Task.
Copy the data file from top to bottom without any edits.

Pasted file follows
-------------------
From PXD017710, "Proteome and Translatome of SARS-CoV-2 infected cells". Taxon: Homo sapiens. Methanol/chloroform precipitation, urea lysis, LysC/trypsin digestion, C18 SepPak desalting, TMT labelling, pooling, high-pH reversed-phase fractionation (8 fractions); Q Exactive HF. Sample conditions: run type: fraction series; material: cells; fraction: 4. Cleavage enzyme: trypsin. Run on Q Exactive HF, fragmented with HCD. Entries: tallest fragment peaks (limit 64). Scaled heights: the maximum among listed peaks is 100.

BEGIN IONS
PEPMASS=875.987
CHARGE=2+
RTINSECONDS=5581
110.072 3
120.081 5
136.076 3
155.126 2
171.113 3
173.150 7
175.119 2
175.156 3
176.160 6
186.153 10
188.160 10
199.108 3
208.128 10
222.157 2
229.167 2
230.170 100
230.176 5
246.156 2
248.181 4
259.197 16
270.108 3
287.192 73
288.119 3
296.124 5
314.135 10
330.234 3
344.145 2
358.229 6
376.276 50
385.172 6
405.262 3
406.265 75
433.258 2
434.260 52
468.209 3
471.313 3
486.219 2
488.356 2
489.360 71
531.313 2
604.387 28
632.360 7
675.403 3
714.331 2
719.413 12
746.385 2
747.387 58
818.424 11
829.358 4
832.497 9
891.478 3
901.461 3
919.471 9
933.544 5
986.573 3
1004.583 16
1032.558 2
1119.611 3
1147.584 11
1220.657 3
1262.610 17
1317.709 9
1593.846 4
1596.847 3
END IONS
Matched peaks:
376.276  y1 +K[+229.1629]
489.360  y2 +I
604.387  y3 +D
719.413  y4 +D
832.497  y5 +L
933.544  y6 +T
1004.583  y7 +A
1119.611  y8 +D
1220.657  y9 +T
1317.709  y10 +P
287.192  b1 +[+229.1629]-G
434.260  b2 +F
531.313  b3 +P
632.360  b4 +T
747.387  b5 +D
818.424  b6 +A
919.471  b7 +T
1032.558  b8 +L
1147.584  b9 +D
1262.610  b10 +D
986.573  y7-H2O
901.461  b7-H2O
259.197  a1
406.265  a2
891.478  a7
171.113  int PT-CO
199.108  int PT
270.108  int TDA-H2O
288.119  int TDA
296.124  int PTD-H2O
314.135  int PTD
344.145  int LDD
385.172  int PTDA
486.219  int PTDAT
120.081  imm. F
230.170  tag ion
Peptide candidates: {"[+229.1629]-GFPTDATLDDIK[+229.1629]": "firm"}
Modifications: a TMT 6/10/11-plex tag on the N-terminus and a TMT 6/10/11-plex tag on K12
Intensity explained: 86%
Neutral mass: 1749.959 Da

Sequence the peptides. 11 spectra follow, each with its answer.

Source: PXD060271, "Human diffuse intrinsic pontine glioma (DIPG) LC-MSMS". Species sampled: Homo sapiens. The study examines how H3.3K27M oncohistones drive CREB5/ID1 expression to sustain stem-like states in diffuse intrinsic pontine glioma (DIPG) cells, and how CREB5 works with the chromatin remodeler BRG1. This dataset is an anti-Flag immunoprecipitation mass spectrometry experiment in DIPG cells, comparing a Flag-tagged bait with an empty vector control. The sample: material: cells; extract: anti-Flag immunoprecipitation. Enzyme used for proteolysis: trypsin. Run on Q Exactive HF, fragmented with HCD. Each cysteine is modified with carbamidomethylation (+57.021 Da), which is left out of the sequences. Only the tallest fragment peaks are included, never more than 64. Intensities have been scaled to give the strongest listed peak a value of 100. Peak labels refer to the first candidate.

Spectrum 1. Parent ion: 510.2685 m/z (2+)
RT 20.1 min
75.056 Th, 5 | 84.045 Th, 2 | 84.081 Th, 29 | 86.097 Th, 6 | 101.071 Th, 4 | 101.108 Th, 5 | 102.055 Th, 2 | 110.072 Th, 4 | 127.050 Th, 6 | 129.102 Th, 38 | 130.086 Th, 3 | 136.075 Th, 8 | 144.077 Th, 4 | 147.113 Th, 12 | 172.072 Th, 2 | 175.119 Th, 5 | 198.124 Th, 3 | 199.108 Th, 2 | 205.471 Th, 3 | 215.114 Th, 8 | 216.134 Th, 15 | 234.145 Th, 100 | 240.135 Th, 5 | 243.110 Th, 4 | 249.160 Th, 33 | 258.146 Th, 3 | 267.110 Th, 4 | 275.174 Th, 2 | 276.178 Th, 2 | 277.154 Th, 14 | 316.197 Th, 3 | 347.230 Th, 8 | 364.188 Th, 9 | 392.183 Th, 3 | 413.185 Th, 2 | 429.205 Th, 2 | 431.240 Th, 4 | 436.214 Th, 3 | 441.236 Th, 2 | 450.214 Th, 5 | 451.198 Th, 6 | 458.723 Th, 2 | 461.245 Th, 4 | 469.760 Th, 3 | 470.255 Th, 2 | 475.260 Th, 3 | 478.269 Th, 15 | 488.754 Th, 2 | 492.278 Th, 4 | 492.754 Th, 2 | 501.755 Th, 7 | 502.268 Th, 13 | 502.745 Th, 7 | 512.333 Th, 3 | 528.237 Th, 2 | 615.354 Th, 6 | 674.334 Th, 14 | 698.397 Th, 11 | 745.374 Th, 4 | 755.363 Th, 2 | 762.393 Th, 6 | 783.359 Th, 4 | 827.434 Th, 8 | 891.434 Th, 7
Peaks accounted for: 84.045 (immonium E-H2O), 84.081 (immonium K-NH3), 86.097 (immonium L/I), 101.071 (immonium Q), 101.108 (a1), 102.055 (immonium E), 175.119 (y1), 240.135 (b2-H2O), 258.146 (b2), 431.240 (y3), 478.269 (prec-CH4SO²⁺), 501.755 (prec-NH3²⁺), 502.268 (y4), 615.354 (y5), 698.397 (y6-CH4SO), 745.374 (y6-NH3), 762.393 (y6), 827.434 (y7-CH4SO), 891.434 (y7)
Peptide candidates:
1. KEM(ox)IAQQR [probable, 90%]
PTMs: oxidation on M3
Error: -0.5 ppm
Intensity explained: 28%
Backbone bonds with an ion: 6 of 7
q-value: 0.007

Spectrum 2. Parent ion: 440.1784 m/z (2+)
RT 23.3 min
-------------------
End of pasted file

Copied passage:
From PXD017710, "Proteome and Translatome of SARS-CoV-2 infected cells". Taxon: Homo sapiens. Methanol/chloroform precipitation, urea lysis, LysC/trypsin digestion, C18 SepPak desalting, TMT labelling, pooling, high-pH reversed-phase fractionation (8 fractions); Q Exactive HF. Sample conditions: run type: fraction series; material: cells; fraction: 4. Cleavage enzyme: trypsin. Run on Q Exactive HF, fragmented with HCD. Entries: tallest fragment peaks (limit 64). Scaled heights: the maximum among listed peaks is 100.

BEGIN IONS
PEPMASS=875.987
CHARGE=2+
RTINSECONDS=5581
110.072 3
120.081 5
136.076 3
155.126 2
171.113 3
173.150 7
175.119 2
175.156 3
176.160 6
186.153 10
188.160 10
199.108 3
208.128 10
222.157 2
229.167 2
230.170 100
230.176 5
246.156 2
248.181 4
259.197 16
270.108 3
287.192 73
288.119 3
296.124 5
314.135 10
330.234 3
344.145 2
358.229 6
376.276 50
385.172 6
405.262 3
406.265 75
433.258 2
434.260 52
468.209 3
471.313 3
486.219 2
488.356 2
489.360 71
531.313 2
604.387 28
632.360 7
675.403 3
714.331 2
719.413 12
746.385 2
747.387 58
818.424 11
829.358 4
832.497 9
891.478 3
901.461 3
919.471 9
933.544 5
986.573 3
1004.583 16
1032.558 2
1119.611 3
1147.584 11
1220.657 3
1262.610 17
1317.709 9
1593.846 4
1596.847 3
END IONS
Matched peaks:
376.276  y1 +K[+229.1629]
489.360  y2 +I
604.387  y3 +D
719.413  y4 +D
832.497  y5 +L
933.544  y6 +T
1004.583  y7 +A
1119.611  y8 +D
1220.657  y9 +T
1317.709  y10 +P
287.192  b1 +[+229.1629]-G
434.260  b2 +F
531.313  b3 +P
632.360  b4 +T
747.387  b5 +D
818.424  b6 +A
919.471  b7 +T
1032.558  b8 +L
1147.584  b9 +D
1262.610  b10 +D
986.573  y7-H2O
901.461  b7-H2O
259.197  a1
406.265  a2
891.478  a7
171.113  int PT-CO
199.108  int PT
270.108  int TDA-H2O
288.119  int TDA
296.124  int PTD-H2O
314.135  int PTD
344.145  int LDD
385.172  int PTDA
486.219  int PTDAT
120.081  imm. F
230.170  tag ion
Peptide candidates: {"[+229.1629]-GFPTDATLDDIK[+229.1629]": "firm"}
Modifications: a TMT 6/10/11-plex tag on the N-terminus and a TMT 6/10/11-plex tag on K12
Intensity explained: 86%
Neutral mass: 1749.959 Da

Sequence the peptides. 11 spectra follow, each with its answer.

Source: PXD060271, "Human diffuse intrinsic pontine glioma (DIPG) LC-MSMS". Species sampled: Homo sapiens. The study examines how H3.3K27M oncohistones drive CREB5/ID1 expression to sustain stem-like states in diffuse intrinsic pontine glioma (DIPG) cells, and how CREB5 works with the chromatin remodeler BRG1. This dataset is an anti-Flag immunoprecipitation mass spectrometry experiment in DIPG cells, comparing a Flag-tagged bait with an empty vector control. The sample: material: cells; extract: anti-Flag immunoprecipitation. Enzyme used for proteolysis: trypsin. Run on Q Exactive HF, fragmented with HCD. Each cysteine is modified with carbamidomethylation (+57.021 Da), which is left out of the sequences. Only the tallest fragment peaks are included, never more than 64. Intensities have been scaled to give the strongest listed peak a value of 100. Peak labels refer to the first candidate.

Spectrum 1. Parent ion: 510.2685 m/z (2+)
RT 20.1 min
75.056 Th, 5 | 84.045 Th, 2 | 84.081 Th, 29 | 86.097 Th, 6 | 101.071 Th, 4 | 101.108 Th, 5 | 102.055 Th, 2 | 110.072 Th, 4 | 127.050 Th, 6 | 129.102 Th, 38 | 130.086 Th, 3 | 136.075 Th, 8 | 144.077 Th, 4 | 147.113 Th, 12 | 172.072 Th, 2 | 175.119 Th, 5 | 198.124 Th, 3 | 199.108 Th, 2 | 205.471 Th, 3 | 215.114 Th, 8 | 216.134 Th, 15 | 234.145 Th, 100 | 240.135 Th, 5 | 243.110 Th, 4 | 249.160 Th, 33 | 258.146 Th, 3 | 267.110 Th, 4 | 275.174 Th, 2 | 276.178 Th, 2 | 277.154 Th, 14 | 316.197 Th, 3 | 347.230 Th, 8 | 364.188 Th, 9 | 392.183 Th, 3 | 413.185 Th, 2 | 429.205 Th, 2 | 431.240 Th, 4 | 436.214 Th, 3 | 441.236 Th, 2 | 450.214 Th, 5 | 451.198 Th, 6 | 458.723 Th, 2 | 461.245 Th, 4 | 469.760 Th, 3 | 470.255 Th, 2 | 475.260 Th, 3 | 478.269 Th, 15 | 488.754 Th, 2 | 492.278 Th, 4 | 492.754 Th, 2 | 501.755 Th, 7 | 502.268 Th, 13 | 502.745 Th, 7 | 512.333 Th, 3 | 528.237 Th, 2 | 615.354 Th, 6 | 674.334 Th, 14 | 698.397 Th, 11 | 745.374 Th, 4 | 755.363 Th, 2 | 762.393 Th, 6 | 783.359 Th, 4 | 827.434 Th, 8 | 891.434 Th, 7
Peaks accounted for: 84.045 (immonium E-H2O), 84.081 (immonium K-NH3), 86.097 (immonium L/I), 101.071 (immonium Q), 101.108 (a1), 102.055 (immonium E), 175.119 (y1), 240.135 (b2-H2O), 258.146 (b2), 431.240 (y3), 478.269 (prec-CH4SO²⁺), 501.755 (prec-NH3²⁺), 502.268 (y4), 615.354 (y5), 698.397 (y6-CH4SO), 745.374 (y6-NH3), 762.393 (y6), 827.434 (y7-CH4SO), 891.434 (y7)
Peptide candidates:
1. KEM(ox)IAQQR [probable, 90%]
PTMs: oxidation on M3
Error: -0.5 ppm
Intensity explained: 28%
Backbone bonds with an ion: 6 of 7
q-value: 0.007

Spectrum 2. Parent ion: 440.1784 m/z (2+)
RT 23.3 min